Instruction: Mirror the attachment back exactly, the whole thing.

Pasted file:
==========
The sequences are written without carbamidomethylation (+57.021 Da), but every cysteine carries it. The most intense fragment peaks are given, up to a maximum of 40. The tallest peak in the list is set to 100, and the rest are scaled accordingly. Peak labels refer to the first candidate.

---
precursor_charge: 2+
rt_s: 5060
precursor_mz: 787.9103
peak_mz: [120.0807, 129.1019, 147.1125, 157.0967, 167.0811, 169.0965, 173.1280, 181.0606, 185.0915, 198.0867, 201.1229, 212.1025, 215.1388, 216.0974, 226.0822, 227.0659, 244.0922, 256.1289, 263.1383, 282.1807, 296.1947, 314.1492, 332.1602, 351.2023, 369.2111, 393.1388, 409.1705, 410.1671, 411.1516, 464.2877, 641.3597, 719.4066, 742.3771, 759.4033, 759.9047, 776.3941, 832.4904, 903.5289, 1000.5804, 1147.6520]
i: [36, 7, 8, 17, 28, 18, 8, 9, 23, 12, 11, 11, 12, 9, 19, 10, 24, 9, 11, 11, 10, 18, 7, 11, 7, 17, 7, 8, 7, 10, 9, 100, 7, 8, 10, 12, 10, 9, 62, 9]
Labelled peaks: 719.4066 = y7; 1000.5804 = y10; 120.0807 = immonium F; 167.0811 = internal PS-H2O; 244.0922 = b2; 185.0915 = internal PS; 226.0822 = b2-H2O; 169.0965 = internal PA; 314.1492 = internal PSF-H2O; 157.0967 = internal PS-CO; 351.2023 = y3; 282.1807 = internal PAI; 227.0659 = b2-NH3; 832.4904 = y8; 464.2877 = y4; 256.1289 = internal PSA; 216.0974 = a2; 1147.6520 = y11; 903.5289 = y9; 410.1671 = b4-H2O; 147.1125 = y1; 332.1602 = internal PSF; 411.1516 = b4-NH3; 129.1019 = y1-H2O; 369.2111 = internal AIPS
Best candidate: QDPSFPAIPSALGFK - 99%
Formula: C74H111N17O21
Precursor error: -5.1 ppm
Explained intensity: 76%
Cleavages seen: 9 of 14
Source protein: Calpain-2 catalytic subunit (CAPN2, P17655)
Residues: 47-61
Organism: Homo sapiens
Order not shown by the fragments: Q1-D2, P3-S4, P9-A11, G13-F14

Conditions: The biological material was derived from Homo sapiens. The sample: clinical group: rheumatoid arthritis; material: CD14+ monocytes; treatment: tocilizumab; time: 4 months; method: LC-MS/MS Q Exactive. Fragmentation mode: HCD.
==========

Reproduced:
The sequences are written without carbamidomethylation (+57.021 Da), but every cysteine carries it. The most intense fragment peaks are given, up to a maximum of 40. The tallest peak in the list is set to 100, and the rest are scaled accordingly. Peak labels refer to the first candidate.

---
precursor_charge: 2+
rt_s: 5060
precursor_mz: 787.9103
peak_mz: [120.0807, 129.1019, 147.1125, 157.0967, 167.0811, 169.0965, 173.1280, 181.0606, 185.0915, 198.0867, 201.1229, 212.1025, 215.1388, 216.0974, 226.0822, 227.0659, 244.0922, 256.1289, 263.1383, 282.1807, 296.1947, 314.1492, 332.1602, 351.2023, 369.2111, 393.1388, 409.1705, 410.1671, 411.1516, 464.2877, 641.3597, 719.4066, 742.3771, 759.4033, 759.9047, 776.3941, 832.4904, 903.5289, 1000.5804, 1147.6520]
i: [36, 7, 8, 17, 28, 18, 8, 9, 23, 12, 11, 11, 12, 9, 19, 10, 24, 9, 11, 11, 10, 18, 7, 11, 7, 17, 7, 8, 7, 10, 9, 100, 7, 8, 10, 12, 10, 9, 62, 9]
Labelled peaks: 719.4066 = y7; 1000.5804 = y10; 120.0807 = immonium F; 167.0811 = internal PS-H2O; 244.0922 = b2; 185.0915 = internal PS; 226.0822 = b2-H2O; 169.0965 = internal PA; 314.1492 = internal PSF-H2O; 157.0967 = internal PS-CO; 351.2023 = y3; 282.1807 = internal PAI; 227.0659 = b2-NH3; 832.4904 = y8; 464.2877 = y4; 256.1289 = internal PSA; 216.0974 = a2; 1147.6520 = y11; 903.5289 = y9; 410.1671 = b4-H2O; 147.1125 = y1; 332.1602 = internal PSF; 411.1516 = b4-NH3; 129.1019 = y1-H2O; 369.2111 = internal AIPS
Best candidate: QDPSFPAIPSALGFK - 99%
Formula: C74H111N17O21
Precursor error: -5.1 ppm
Explained intensity: 76%
Cleavages seen: 9 of 14
Source protein: Calpain-2 catalytic subunit (CAPN2, P17655)
Residues: 47-61
Organism: Homo sapiens
Order not shown by the fragments: Q1-D2, P3-S4, P9-A11, G13-F14

Conditions: The biological material was derived from Homo sapiens. The sample: clinical group: rheumatoid arthritis; material: CD14+ monocytes; treatment: tocilizumab; time: 4 months; method: LC-MS/MS Q Exactive. Fragmentation mode: HCD.